“Systems Check” (Acts 15:1-35) – Monday’s Reflection on Sunday’s Sermon

So it’s 11:30pm on Monday night and I’m finally getting around to writing my reflection on the sermon yesterday!  We leave tomorrow for a brief three day family trip so today was pretty busy as I tried to get stuff done that I normally do on Tuesday through Thursday.

I have come to love Acts chapter 15 and the account of the Jerusalem Council.  I love it because I think it shows us a picture of church leadership in action in a powerful way on a very important issue.  The gospel was being threatened by people who said that believing in Jesus was not enough and were saying that people had to do certain good works in order to be saved.  By the end of the council’s meeting, the church has affirmed that salvation is by God’s grace through faith in Christ alone and has protected the unity of the church around the central truth of the gospel.

I called this sermon “Systems Check” because the early church had to check it’s way of thinking and doing things against the Word of God.  We all have “systems” or ways that we normally think or act.  Our systems are usually based around the highest priority in our lives.  It could be money, power, what people think of us.  It could be tradition or change, fear or self-doubt.  When we face a difficult situation we grab the handle attached to that central gear of our system and we turn the crank.  The system goes into production and out comes a response.  Oh sure, we have the ability to make different choices, but we have to at least admit that those choices are largely determined by our greatest priorities around which we have built our systems.

The early church could have given a quick answer.  They could have grabbed the handle attached to their greatest priority and turned it and then responded accordingly.  For some churches the greatest priority is tradition – doing things the way it’s always been done.  For some it is change – purposely doing things differently than it’s always been done.  Both represent systems based around a central priority and both can be drastically out of line with the mission of the gospel.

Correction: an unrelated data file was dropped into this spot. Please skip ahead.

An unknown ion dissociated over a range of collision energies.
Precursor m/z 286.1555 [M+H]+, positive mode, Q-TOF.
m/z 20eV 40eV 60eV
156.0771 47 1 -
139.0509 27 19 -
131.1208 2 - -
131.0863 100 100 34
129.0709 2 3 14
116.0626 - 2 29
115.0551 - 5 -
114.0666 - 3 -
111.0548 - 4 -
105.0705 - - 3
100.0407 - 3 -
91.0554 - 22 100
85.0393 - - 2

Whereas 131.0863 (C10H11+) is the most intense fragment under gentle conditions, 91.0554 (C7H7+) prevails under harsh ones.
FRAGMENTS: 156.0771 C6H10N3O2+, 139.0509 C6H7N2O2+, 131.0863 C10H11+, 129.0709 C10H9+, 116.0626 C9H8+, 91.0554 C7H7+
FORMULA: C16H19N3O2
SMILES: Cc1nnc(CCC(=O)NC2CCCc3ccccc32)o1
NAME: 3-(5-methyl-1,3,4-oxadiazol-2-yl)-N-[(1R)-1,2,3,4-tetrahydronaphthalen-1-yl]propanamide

But the early church didn’t just respond out of their “system.”  They took the harder route to judge how they thought against God’s Word.  In fact, it isn’t just what the council decides that is so important – it’s how they decide it.  They start by listening to everyone that they can.  Paul and Barnabas tell their stories of what God has done on their first missionary journey.  The believers from the Pharisee group tell how they think the Gentiles must keep the Law of Moses.  Others must have been given the chance to speak as well because verse 7 says, “after much discussion…”  At several points in the narrative we are shown that there was a rather large crowd.  At the beginning of the meeting, the entire church of Jerusalem seems to be involved (verse 4 says they were welcomed by “the church” – not just the leaders).  Verse 6 tells us that the “apostles and elders met to consider this question” but they either did this with the rest of the church present or greatly involved the rest of the church throughout the process because verse 12 calls the group “the whole assembly” (which would be an odd way of referring to just the leadership) and verse 22 says that after James makes his recommendation for what they should do that “the apostles and elders with the whole church” come up with a plan to carry it out.

As they are listening and involving the people (which turns a crisis into a discipleship opportunity!) they are also weighing everything against God’s Word.  Peter tells about what Christ has taught him in regards to the Gentiles being accepted through Christ and not through the Old Testament Law.  James cites passages from the Old Testament that show that it was always God’s will to accept the Gentiles.   They take this information and use it, instead of their own “systems” to weigh the current situation and the conflict that is being caused by a challenge to the core of the gospel.

This is true leadership in action.  Not only are the leaders not just pushing their own agenda, they are purposely taking the time to check their agenda against the word of God.  No top down authoritarianism.  They are involving the people by first listening to them, letting them see how the decision is reached, and then involving them again in carrying out the solution.

The main “gear” of our “systems” needs to be the gospel of salvation by grace through faith in Jesus Christ and God’s Word must be the standard against which our systems must measure up.  This is true in the church and in our individual lives.  If we truly believe that we are sinners saved only by God’s grace, then why would we want to try to figure things out and do them our way?  We will instead want to do them God’s way as we check everything against His Word.  This is the role of leadership in the church and it should also be evident in the lives of Christians as we seek to be led by Christ on this gospel mission.

Disclaimer:  any typos or blatant heresy in this post is due to the fact that the author should probably be sleeping…

photo by Flickr user bluebus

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    1. thanks! my wife was a bit more critical and did find one typo – which, now that I am mostly awake, I’ve corrected. I’d say one typo out of 900+ words that weren’t proofread is pretty good.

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